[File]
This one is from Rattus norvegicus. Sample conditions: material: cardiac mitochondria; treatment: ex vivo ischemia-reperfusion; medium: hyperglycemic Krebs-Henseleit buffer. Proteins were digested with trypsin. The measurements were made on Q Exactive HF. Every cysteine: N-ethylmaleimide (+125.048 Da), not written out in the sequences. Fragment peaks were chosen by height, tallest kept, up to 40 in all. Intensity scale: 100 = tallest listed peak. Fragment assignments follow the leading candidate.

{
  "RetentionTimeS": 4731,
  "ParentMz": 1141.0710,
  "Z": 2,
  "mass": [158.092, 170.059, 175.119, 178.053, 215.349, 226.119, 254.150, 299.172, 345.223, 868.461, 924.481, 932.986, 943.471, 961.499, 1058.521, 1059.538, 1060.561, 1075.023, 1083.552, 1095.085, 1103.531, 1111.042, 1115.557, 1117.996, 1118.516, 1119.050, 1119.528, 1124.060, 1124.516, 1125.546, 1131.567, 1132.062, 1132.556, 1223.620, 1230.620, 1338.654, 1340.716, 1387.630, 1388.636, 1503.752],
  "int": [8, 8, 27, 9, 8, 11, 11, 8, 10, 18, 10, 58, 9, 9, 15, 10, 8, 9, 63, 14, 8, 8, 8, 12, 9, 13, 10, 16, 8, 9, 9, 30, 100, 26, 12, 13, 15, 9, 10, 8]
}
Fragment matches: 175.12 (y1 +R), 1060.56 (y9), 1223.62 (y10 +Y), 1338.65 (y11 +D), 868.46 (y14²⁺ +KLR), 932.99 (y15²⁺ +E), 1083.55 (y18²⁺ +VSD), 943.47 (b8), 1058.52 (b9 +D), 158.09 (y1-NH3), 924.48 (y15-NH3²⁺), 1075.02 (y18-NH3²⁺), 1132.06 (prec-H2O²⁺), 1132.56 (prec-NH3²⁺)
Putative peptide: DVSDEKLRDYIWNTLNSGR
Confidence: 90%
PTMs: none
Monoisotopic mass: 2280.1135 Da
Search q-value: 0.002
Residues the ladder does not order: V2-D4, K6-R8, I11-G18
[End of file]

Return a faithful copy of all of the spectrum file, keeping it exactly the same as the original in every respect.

This one is from Rattus norvegicus. Sample conditions: material: cardiac mitochondria; treatment: ex vivo ischemia-reperfusion; medium: hyperglycemic Krebs-Henseleit buffer. Proteins were digested with trypsin. The measurements were made on Q Exactive HF. Every cysteine: N-ethylmaleimide (+125.048 Da), not written out in the sequences. Fragment peaks were chosen by height, tallest kept, up to 40 in all. Intensity scale: 100 = tallest listed peak. Fragment assignments follow the leading candidate.

{
  "RetentionTimeS": 4731,
  "ParentMz": 1141.0710,
  "Z": 2,
  "mass": [158.092, 170.059, 175.119, 178.053, 215.349, 226.119, 254.150, 299.172, 345.223, 868.461, 924.481, 932.986, 943.471, 961.499, 1058.521, 1059.538, 1060.561, 1075.023, 1083.552, 1095.085, 1103.531, 1111.042, 1115.557, 1117.996, 1118.516, 1119.050, 1119.528, 1124.060, 1124.516, 1125.546, 1131.567, 1132.062, 1132.556, 1223.620, 1230.620, 1338.654, 1340.716, 1387.630, 1388.636, 1503.752],
  "int": [8, 8, 27, 9, 8, 11, 11, 8, 10, 18, 10, 58, 9, 9, 15, 10, 8, 9, 63, 14, 8, 8, 8, 12, 9, 13, 10, 16, 8, 9, 9, 30, 100, 26, 12, 13, 15, 9, 10, 8]
}
Fragment matches: 175.12 (y1 +R), 1060.56 (y9), 1223.62 (y10 +Y), 1338.65 (y11 +D), 868.46 (y14²⁺ +KLR), 932.99 (y15²⁺ +E), 1083.55 (y18²⁺ +VSD), 943.47 (b8), 1058.52 (b9 +D), 158.09 (y1-NH3), 924.48 (y15-NH3²⁺), 1075.02 (y18-NH3²⁺), 1132.06 (prec-H2O²⁺), 1132.56 (prec-NH3²⁺)
Putative peptide: DVSDEKLRDYIWNTLNSGR
Confidence: 90%
PTMs: none
Monoisotopic mass: 2280.1135 Da
Search q-value: 0.002
Residues the ladder does not order: V2-D4, K6-R8, I11-G18